Playing in an international tournament is not new to the Bonnies’ basketball program, said Kenney. Last season, it got a taste of travel when it played in the Cayman Islands for the 2018 Cayman Islands Classic. But to him, the Naismith Classic has the potential to make an impact for college basketball.
“I see this as being something that’s going to happen annually with the Hall of Fame because I think the success and the interest have been huge,” Kenney said.
The Naismith Classic isn’t the first time that Tennessee has played in a Hall of Fame event, said Associate Head Coach Mike Schwartz. In December 2018, the Volunteers traveled to Phoenix to play No. 1 Gonzaga in the Jerry Colangelo Classic – where they won, 76-73.
After the narrow victory, Schwartz and Tennessee looked back fondly on the Hall of Fame-led tournament. When the hall then approached them about playing in Toronto for the Naismith Classic, their decision was already a foregone conclusion.
“To have that opportunity, we jumped on it and we were very excited about it and we’re appreciative to be a part of the event,” Schwartz said. “But more than anything, it’s just a great event in a great city. In a country like Canada, with basketball, the passion is just incredible and we’re very fortunate to be able to be a part of it and be a small piece of that.”
Recently, college basketball has seen it broaden its international reach. On November 9, Colorado and Arizona State faced off in the fifth-annual Pac-12 China Game in Shanghai. And in 2020, Washington and Tulane will take part.
Len Elmore, the former NBA player and sports broadcaster who currently teaches at Columbia University’s Sports Management Program, says that Canada has become another attractive basketball destination given its history with producing blue-chip talent. In the 2019 NBA Draft alone, six Canadians were drafted, setting the record for a country other than the United States.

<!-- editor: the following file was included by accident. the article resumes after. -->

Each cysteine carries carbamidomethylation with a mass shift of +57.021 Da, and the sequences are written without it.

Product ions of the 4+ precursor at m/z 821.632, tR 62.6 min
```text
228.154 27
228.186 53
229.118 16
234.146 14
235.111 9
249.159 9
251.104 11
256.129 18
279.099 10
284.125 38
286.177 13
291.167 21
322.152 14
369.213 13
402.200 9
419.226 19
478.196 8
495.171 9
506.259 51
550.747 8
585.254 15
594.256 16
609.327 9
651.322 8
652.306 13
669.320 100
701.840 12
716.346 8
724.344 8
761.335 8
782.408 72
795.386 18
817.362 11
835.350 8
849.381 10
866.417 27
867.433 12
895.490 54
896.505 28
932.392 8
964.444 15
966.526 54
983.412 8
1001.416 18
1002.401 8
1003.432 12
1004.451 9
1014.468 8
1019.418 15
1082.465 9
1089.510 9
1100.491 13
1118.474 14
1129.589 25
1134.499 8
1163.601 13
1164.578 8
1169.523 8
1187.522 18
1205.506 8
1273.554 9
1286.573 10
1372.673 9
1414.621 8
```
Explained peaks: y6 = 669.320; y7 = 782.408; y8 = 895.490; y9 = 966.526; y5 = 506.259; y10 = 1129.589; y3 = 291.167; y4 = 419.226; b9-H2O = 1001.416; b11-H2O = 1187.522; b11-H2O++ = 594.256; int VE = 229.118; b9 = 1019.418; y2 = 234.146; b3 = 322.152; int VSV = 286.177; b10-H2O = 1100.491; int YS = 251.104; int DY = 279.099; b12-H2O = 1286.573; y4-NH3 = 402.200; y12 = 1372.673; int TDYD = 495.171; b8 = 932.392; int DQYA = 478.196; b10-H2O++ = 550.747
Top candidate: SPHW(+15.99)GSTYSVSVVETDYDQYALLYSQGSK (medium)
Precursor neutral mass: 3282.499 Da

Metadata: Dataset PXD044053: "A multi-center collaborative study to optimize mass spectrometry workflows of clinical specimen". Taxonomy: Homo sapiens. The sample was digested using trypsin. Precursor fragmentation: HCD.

Add in the Raptors’ recent championship, and now college basketball programs have more of a reason to associate itself with Canada.
“It’s a great opportunity for colleges to get in the mix,” Elmore said. “The popularity of NBA basketball – colleges can certainly follow. And, from the standpoint of education, competition and the names that are coming out of the game from Canada, it just makes sense to expand the brand.”
If college basketball were to establish itself outside of the U.S., some believe that it should happen organically. Before becoming the first Japanse player to be drafted into the NBA, Wizards Forward Rui Hachimura was playing at Gonzaga under Head Coach Mark Few. With the Bulldogs, Hachimura was able to integrate him as an international college basketball star.
Even if college basketball added more foreign phenoms, the vast majority of the world might still not pay attention, said Eamonn Brennan, a college basketball writer for The Athletic. In the United Kingdom, a college or university-esque lower-level soccer league does not exist – the system is either semi-professionalized or professionalized. In the United States, the attention paid to collegiate athletics is different from most countries and doesn’t necessarily resonate internationally.
With the recent news surrounding player image and likeness and also amateurism, sorting these issues out should be the sport’s primary concerns, said Brennan. If the NCAA wanted to promote college basketball to other parts of the world, additional regular-season tournaments won’t move the needle. Instead, it should prioritize its moneymaker: March Madness.
“I’ve done a couple of radio interviews in Canada in the past around the [NCAA Division I Men’s Basketball Tournament] and that’s a really big event that I think captures a lot of people’s attention,” Brennan said. “I’m not sure that an early-season tournament – of which there are many – just being held in Canada is going to change the world in terms of how college basketball is viewed or perceived overseas.”